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For Families on the Go: 2007 Toyota FJ Cruiser

TThe 2007 Toyota FJ Cruiser Toyota is a sharp-looking, go-anywhere vehicle for on-the-go-go-go families, writes Sally Miller Wyatt.

(Above): Exterior view of the 2007 Toyota FJ Cruiser.

As a parent to three active children, we had days when their commitments had me running around like I was on safari, bumping around from one event to the next. I recall one weekend where we were on a minute-by-minute schedule, shuttling kids between swimming lessons and two different Little League games on fields at opposite ends of town. It was so tightly timed, and yet everyone got to where they needed to be on time. I was actually feeling a bit smug about my logistical prowess, until I realized I forgot the post-Little League game snacks. Trust me, parents, this is not a good thing. Hungry, thirsty Little Leaguers can get ugly.

(Above): Interior view of the 2007 Toyota FJ Cruiser.

Suburban safaris are elevated to a whole new plane when they’re conducted in a Toyota FJ Cruiser. The FJ Cruiser is a newly introduced off-road vehicle modeled after Toyota’s FJ40 4x4, an expedition vehicle of the 1960s and ’70s. The FJ Cruiser is a five-passenger vehicle and was designed, Toyota’s press materials say, to be durable, youthful, affordable, aggressive and fun to drive.

Today’s version has upscale looks wrapped in a practical, everyday package. The interior, for example, offers seating material that is water-repellant and ventilated. Muddy, wet, dusty environments are no problem for seats covered in a fabric that can repel liquids. These seats even have stitching that has been treated with sealant to prevent water from seeping in when they are washed down. The FJ Cruiser’s floor surfaces have also been covered in a rubber-like material that can repel the dirt from such things as cleats and hiking boots.

(Above): Exterior views of the 2007 Toyota FJ Cruiser.

The FJ Cruiser has been built on a wide, ladder-based frame and has a suspension well-suited for rock climbing, with such things as tubular shock absorbers, an anti-sway bar, coil-spring suspension system, an advanced traction control system and hydraulically assisted rack-and-pinion steering. Ground clearance is 9.6 inches.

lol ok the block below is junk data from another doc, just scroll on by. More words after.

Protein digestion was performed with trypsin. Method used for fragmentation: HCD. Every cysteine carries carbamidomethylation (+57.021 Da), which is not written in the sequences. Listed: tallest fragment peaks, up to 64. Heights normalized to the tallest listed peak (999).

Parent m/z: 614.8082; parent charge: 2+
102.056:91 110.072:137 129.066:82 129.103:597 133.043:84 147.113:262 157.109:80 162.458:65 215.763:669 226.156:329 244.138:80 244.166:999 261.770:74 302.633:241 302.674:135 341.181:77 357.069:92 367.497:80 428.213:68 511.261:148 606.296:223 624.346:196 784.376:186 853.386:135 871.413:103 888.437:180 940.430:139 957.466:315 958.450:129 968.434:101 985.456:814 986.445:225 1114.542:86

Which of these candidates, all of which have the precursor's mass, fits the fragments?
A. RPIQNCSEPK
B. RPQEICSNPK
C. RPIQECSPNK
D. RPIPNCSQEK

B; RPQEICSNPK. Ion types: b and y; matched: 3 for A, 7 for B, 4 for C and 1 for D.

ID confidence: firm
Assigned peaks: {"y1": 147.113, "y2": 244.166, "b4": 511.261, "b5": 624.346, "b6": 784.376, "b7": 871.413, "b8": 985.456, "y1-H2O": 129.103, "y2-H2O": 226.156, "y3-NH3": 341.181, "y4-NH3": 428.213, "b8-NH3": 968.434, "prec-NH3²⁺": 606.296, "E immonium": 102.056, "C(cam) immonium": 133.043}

Lose your way on the trail? A dashboard-mounted compass, inclinometer and temperature gauge are available as part of an optional package. Other “hit-the-trail” design elements include a windshield wiper system that includes three blades to offer near-complete coverage of the wide and flat windshield, and floorboards for front passengers that are angled at 33 degrees “to help those in the front seats to maintain proper seating position,” the press materials explain, presumably while going up or down steep hills.

In fact, the FJ Cruiser’s entire interior reflects a trail-seeking design. The dashboard has tubular elements and brushed aluminum accents, and control knobs are large and easy to grip. The rear side doors open out 90 degrees in a “clamshell” fashion, to make getting into and out of the rear seat easier. The rear seat can fold in a 60/40 split, and the bottom and back cushions can be removed to reveal a flat floor.

On the road you’ll immediately be impressed with the FJ Cruiser’s maneuverability and lithe handling. Its 4.0-liter V6 engine is powerful yet quiet. Visibility is reduced somewhat by the low, rectangular-shaped windows, and yet the cabin space feels wide and generous. There is plenty of leg, hip and foot room throughout.

Toyota’s promise to deliver a durable, affordable and fun-to-drive vehicle is accomplished in the 2007 FJ Cruiser. It’s a sharp-looking, go-anywhere vehicle for on-the-go-go-go families.

Sally Miller Wyatt is a freelance writer who writes family-oriented auto reviews for newspapers, magazines and the Web.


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A Painter’s Worldview: Nandalal Bose
Artist Nandalal Bose combined patriotic affection with a broader sense of kinship with Asia, writes Sugata Bose.

A Hero in Our Time: Farewell, Baba Amte
For grassroots human rights activist Baba Amte, life flowed like poetry and for the time that you were with him you flowed with it, writes Sandeep Pandey.

Overstaying Its Welcome: Pakistan’s Military
Dr. Ayesha Siddiqa Agha, an expert of the Pakistani military, has this advice for her country’s army: ‘Stay out of politics, it is good for you, good for us,’ writes Ali Hasan Cementdaur.

EDITORIAL: Artist Nandalal Bose
EXHIBIT: Painting Desi Icons
DIARY: Goodbye India, Hello Ghana
SUBCONTINENT: China: Dark Horse?
HEALTH: Treating Sleep Apnea
TRAVEL: Hwy 1, Northern Calfornia
OBITUARY: Tejinder Sibia
SUBCONTINENT: Makeover for Dharavi
FESTIVAL: Rang Barse!
BUSINESS: News Briefs
COMMUNITY: News in Brief
AUTO: 2007 Toyota FJ Cruiser
BOLLYWOOD: Review: Race
RECIPE: Chinese Bhel
HEALTH: Caring for Your Teeth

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